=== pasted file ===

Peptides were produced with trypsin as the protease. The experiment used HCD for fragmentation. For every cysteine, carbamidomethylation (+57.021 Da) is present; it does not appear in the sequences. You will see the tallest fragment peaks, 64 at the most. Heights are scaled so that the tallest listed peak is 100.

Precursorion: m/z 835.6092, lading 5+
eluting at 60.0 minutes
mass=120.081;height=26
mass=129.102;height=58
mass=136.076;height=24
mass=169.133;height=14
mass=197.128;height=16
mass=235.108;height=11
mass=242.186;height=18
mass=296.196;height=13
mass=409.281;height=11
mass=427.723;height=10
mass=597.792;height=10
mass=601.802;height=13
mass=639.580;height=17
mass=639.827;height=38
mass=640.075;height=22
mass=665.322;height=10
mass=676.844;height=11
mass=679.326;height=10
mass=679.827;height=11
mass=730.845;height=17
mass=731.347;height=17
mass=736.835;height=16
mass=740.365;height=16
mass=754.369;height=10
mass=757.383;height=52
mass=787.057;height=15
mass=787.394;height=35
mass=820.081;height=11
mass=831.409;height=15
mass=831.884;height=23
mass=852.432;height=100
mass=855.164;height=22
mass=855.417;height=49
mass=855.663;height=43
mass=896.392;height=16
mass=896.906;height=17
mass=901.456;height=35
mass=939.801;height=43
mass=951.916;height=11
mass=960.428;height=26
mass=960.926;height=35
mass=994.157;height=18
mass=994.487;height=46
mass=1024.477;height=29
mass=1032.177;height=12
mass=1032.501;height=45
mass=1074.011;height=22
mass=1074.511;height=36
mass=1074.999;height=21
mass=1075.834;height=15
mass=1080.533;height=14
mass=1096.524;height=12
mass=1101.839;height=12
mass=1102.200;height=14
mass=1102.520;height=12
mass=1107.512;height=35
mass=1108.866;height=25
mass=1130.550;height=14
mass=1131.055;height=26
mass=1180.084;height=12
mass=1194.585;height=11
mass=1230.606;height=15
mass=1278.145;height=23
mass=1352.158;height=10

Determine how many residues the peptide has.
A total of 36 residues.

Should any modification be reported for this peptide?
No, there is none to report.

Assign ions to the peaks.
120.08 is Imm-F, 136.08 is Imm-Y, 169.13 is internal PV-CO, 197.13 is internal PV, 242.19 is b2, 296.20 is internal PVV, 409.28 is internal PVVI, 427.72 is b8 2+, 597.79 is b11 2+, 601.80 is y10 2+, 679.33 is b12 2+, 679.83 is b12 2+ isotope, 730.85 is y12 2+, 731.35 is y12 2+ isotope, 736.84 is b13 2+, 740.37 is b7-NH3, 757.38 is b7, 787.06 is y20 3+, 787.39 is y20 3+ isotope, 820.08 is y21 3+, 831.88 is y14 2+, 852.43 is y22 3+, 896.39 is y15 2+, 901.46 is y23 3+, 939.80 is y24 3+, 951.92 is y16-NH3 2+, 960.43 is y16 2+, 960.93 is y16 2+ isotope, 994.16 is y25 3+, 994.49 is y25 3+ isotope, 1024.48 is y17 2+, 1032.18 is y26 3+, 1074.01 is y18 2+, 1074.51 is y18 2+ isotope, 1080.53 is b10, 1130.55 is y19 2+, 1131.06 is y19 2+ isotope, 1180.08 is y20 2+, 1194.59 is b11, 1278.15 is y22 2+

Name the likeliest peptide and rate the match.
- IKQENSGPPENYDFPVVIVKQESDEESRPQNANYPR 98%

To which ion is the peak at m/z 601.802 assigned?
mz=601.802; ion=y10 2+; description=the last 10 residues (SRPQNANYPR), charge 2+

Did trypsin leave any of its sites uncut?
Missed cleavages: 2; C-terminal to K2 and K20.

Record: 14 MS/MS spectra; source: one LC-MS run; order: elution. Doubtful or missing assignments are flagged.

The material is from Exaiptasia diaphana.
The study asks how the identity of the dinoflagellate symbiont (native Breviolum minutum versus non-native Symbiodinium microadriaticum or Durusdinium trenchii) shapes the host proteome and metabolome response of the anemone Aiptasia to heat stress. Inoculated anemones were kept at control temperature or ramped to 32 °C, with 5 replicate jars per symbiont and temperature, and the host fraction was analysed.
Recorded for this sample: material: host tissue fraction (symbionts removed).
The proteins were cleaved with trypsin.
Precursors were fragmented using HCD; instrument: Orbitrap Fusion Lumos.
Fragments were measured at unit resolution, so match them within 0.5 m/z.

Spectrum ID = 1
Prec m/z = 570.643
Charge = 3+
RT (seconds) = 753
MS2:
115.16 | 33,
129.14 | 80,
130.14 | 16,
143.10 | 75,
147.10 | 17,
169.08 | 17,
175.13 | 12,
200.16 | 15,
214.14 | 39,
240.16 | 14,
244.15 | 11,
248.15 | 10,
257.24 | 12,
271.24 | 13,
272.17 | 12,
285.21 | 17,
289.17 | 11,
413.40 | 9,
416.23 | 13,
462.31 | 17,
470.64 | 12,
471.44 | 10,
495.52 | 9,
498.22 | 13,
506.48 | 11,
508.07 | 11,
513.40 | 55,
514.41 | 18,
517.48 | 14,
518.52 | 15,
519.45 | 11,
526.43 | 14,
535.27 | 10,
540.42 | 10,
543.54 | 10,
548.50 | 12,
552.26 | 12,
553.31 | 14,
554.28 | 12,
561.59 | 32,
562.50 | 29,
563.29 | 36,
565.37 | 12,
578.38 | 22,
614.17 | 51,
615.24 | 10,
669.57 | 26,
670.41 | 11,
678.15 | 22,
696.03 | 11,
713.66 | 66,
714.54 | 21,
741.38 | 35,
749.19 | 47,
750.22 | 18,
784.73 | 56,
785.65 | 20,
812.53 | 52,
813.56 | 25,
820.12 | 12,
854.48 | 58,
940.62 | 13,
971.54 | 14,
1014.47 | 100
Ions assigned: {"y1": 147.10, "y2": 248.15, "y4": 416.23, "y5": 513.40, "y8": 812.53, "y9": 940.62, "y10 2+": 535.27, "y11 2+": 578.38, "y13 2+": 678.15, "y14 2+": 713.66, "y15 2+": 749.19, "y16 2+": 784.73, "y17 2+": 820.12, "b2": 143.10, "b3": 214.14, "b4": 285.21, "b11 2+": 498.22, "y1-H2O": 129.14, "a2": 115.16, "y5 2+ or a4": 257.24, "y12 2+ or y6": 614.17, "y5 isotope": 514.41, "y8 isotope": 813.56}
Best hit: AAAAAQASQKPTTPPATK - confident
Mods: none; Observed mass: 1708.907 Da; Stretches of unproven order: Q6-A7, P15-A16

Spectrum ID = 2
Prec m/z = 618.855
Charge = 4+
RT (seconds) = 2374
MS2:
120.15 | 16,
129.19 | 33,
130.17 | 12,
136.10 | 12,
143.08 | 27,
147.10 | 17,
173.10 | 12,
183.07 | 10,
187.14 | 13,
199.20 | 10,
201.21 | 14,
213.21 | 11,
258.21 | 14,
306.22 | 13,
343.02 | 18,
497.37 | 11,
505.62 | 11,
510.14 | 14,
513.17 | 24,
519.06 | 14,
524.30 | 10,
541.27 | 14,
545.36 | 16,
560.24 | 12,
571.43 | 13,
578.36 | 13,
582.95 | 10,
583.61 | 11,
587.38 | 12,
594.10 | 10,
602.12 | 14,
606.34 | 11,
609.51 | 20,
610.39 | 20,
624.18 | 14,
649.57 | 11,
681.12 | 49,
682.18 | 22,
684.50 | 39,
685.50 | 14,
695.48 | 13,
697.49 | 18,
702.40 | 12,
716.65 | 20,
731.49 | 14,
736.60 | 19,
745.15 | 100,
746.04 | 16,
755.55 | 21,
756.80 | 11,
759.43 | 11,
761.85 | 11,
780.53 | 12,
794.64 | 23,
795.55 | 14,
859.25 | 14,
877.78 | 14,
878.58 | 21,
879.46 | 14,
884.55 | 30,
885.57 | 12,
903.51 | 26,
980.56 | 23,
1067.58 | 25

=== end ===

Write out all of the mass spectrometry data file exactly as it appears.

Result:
Peptides were produced with trypsin as the protease. The experiment used HCD for fragmentation. For every cysteine, carbamidomethylation (+57.021 Da) is present; it does not appear in the sequences. You will see the tallest fragment peaks, 64 at the most. Heights are scaled so that the tallest listed peak is 100.

Precursorion: m/z 835.6092, lading 5+
eluting at 60.0 minutes
mass=120.081;height=26
mass=129.102;height=58
mass=136.076;height=24
mass=169.133;height=14
mass=197.128;height=16
mass=235.108;height=11
mass=242.186;height=18
mass=296.196;height=13
mass=409.281;height=11
mass=427.723;height=10
mass=597.792;height=10
mass=601.802;height=13
mass=639.580;height=17
mass=639.827;height=38
mass=640.075;height=22
mass=665.322;height=10
mass=676.844;height=11
mass=679.326;height=10
mass=679.827;height=11
mass=730.845;height=17
mass=731.347;height=17
mass=736.835;height=16
mass=740.365;height=16
mass=754.369;height=10
mass=757.383;height=52
mass=787.057;height=15
mass=787.394;height=35
mass=820.081;height=11
mass=831.409;height=15
mass=831.884;height=23
mass=852.432;height=100
mass=855.164;height=22
mass=855.417;height=49
mass=855.663;height=43
mass=896.392;height=16
mass=896.906;height=17
mass=901.456;height=35
mass=939.801;height=43
mass=951.916;height=11
mass=960.428;height=26
mass=960.926;height=35
mass=994.157;height=18
mass=994.487;height=46
mass=1024.477;height=29
mass=1032.177;height=12
mass=1032.501;height=45
mass=1074.011;height=22
mass=1074.511;height=36
mass=1074.999;height=21
mass=1075.834;height=15
mass=1080.533;height=14
mass=1096.524;height=12
mass=1101.839;height=12
mass=1102.200;height=14
mass=1102.520;height=12
mass=1107.512;height=35
mass=1108.866;height=25
mass=1130.550;height=14
mass=1131.055;height=26
mass=1180.084;height=12
mass=1194.585;height=11
mass=1230.606;height=15
mass=1278.145;height=23
mass=1352.158;height=10

Determine how many residues the peptide has.
A total of 36 residues.

Should any modification be reported for this peptide?
No, there is none to report.

Assign ions to the peaks.
120.08 is Imm-F, 136.08 is Imm-Y, 169.13 is internal PV-CO, 197.13 is internal PV, 242.19 is b2, 296.20 is internal PVV, 409.28 is internal PVVI, 427.72 is b8 2+, 597.79 is b11 2+, 601.80 is y10 2+, 679.33 is b12 2+, 679.83 is b12 2+ isotope, 730.85 is y12 2+, 731.35 is y12 2+ isotope, 736.84 is b13 2+, 740.37 is b7-NH3, 757.38 is b7, 787.06 is y20 3+, 787.39 is y20 3+ isotope, 820.08 is y21 3+, 831.88 is y14 2+, 852.43 is y22 3+, 896.39 is y15 2+, 901.46 is y23 3+, 939.80 is y24 3+, 951.92 is y16-NH3 2+, 960.43 is y16 2+, 960.93 is y16 2+ isotope, 994.16 is y25 3+, 994.49 is y25 3+ isotope, 1024.48 is y17 2+, 1032.18 is y26 3+, 1074.01 is y18 2+, 1074.51 is y18 2+ isotope, 1080.53 is b10, 1130.55 is y19 2+, 1131.06 is y19 2+ isotope, 1180.08 is y20 2+, 1194.59 is b11, 1278.15 is y22 2+

Name the likeliest peptide and rate the match.
- IKQENSGPPENYDFPVVIVKQESDEESRPQNANYPR 98%

To which ion is the peak at m/z 601.802 assigned?
mz=601.802; ion=y10 2+; description=the last 10 residues (SRPQNANYPR), charge 2+

Did trypsin leave any of its sites uncut?
Missed cleavages: 2; C-terminal to K2 and K20.

Record: 14 MS/MS spectra; source: one LC-MS run; order: elution. Doubtful or missing assignments are flagged.

The material is from Exaiptasia diaphana.
The study asks how the identity of the dinoflagellate symbiont (native Breviolum minutum versus non-native Symbiodinium microadriaticum or Durusdinium trenchii) shapes the host proteome and metabolome response of the anemone Aiptasia to heat stress. Inoculated anemones were kept at control temperature or ramped to 32 °C, with 5 replicate jars per symbiont and temperature, and the host fraction was analysed.
Recorded for this sample: material: host tissue fraction (symbionts removed).
The proteins were cleaved with trypsin.
Precursors were fragmented using HCD; instrument: Orbitrap Fusion Lumos.
Fragments were measured at unit resolution, so match them within 0.5 m/z.

Spectrum ID = 1
Prec m/z = 570.643
Charge = 3+
RT (seconds) = 753
MS2:
115.16 | 33,
129.14 | 80,
130.14 | 16,
143.10 | 75,
147.10 | 17,
169.08 | 17,
175.13 | 12,
200.16 | 15,
214.14 | 39,
240.16 | 14,
244.15 | 11,
248.15 | 10,
257.24 | 12,
271.24 | 13,
272.17 | 12,
285.21 | 17,
289.17 | 11,
413.40 | 9,
416.23 | 13,
462.31 | 17,
470.64 | 12,
471.44 | 10,
495.52 | 9,
498.22 | 13,
506.48 | 11,
508.07 | 11,
513.40 | 55,
514.41 | 18,
517.48 | 14,
518.52 | 15,
519.45 | 11,
526.43 | 14,
535.27 | 10,
540.42 | 10,
543.54 | 10,
548.50 | 12,
552.26 | 12,
553.31 | 14,
554.28 | 12,
561.59 | 32,
562.50 | 29,
563.29 | 36,
565.37 | 12,
578.38 | 22,
614.17 | 51,
615.24 | 10,
669.57 | 26,
670.41 | 11,
678.15 | 22,
696.03 | 11,
713.66 | 66,
714.54 | 21,
741.38 | 35,
749.19 | 47,
750.22 | 18,
784.73 | 56,
785.65 | 20,
812.53 | 52,
813.56 | 25,
820.12 | 12,
854.48 | 58,
940.62 | 13,
971.54 | 14,
1014.47 | 100
Ions assigned: {"y1": 147.10, "y2": 248.15, "y4": 416.23, "y5": 513.40, "y8": 812.53, "y9": 940.62, "y10 2+": 535.27, "y11 2+": 578.38, "y13 2+": 678.15, "y14 2+": 713.66, "y15 2+": 749.19, "y16 2+": 784.73, "y17 2+": 820.12, "b2": 143.10, "b3": 214.14, "b4": 285.21, "b11 2+": 498.22, "y1-H2O": 129.14, "a2": 115.16, "y5 2+ or a4": 257.24, "y12 2+ or y6": 614.17, "y5 isotope": 514.41, "y8 isotope": 813.56}
Best hit: AAAAAQASQKPTTPPATK - confident
Mods: none; Observed mass: 1708.907 Da; Stretches of unproven order: Q6-A7, P15-A16

Spectrum ID = 2
Prec m/z = 618.855
Charge = 4+
RT (seconds) = 2374
MS2:
120.15 | 16,
129.19 | 33,
130.17 | 12,
136.10 | 12,
143.08 | 27,
147.10 | 17,
173.10 | 12,
183.07 | 10,
187.14 | 13,
199.20 | 10,
201.21 | 14,
213.21 | 11,
258.21 | 14,
306.22 | 13,
343.02 | 18,
497.37 | 11,
505.62 | 11,
510.14 | 14,
513.17 | 24,
519.06 | 14,
524.30 | 10,
541.27 | 14,
545.36 | 16,
560.24 | 12,
571.43 | 13,
578.36 | 13,
582.95 | 10,
583.61 | 11,
587.38 | 12,
594.10 | 10,
602.12 | 14,
606.34 | 11,
609.51 | 20,
610.39 | 20,
624.18 | 14,
649.57 | 11,
681.12 | 49,
682.18 | 22,
684.50 | 39,
685.50 | 14,
695.48 | 13,
697.49 | 18,
702.40 | 12,
716.65 | 20,
731.49 | 14,
736.60 | 19,
745.15 | 100,
746.04 | 16,
755.55 | 21,
756.80 | 11,
759.43 | 11,
761.85 | 11,
780.53 | 12,
794.64 | 23,
795.55 | 14,
859.25 | 14,
877.78 | 14,
878.58 | 21,
879.46 | 14,
884.55 | 30,
885.57 | 12,
903.51 | 26,
980.56 | 23,
1067.58 | 25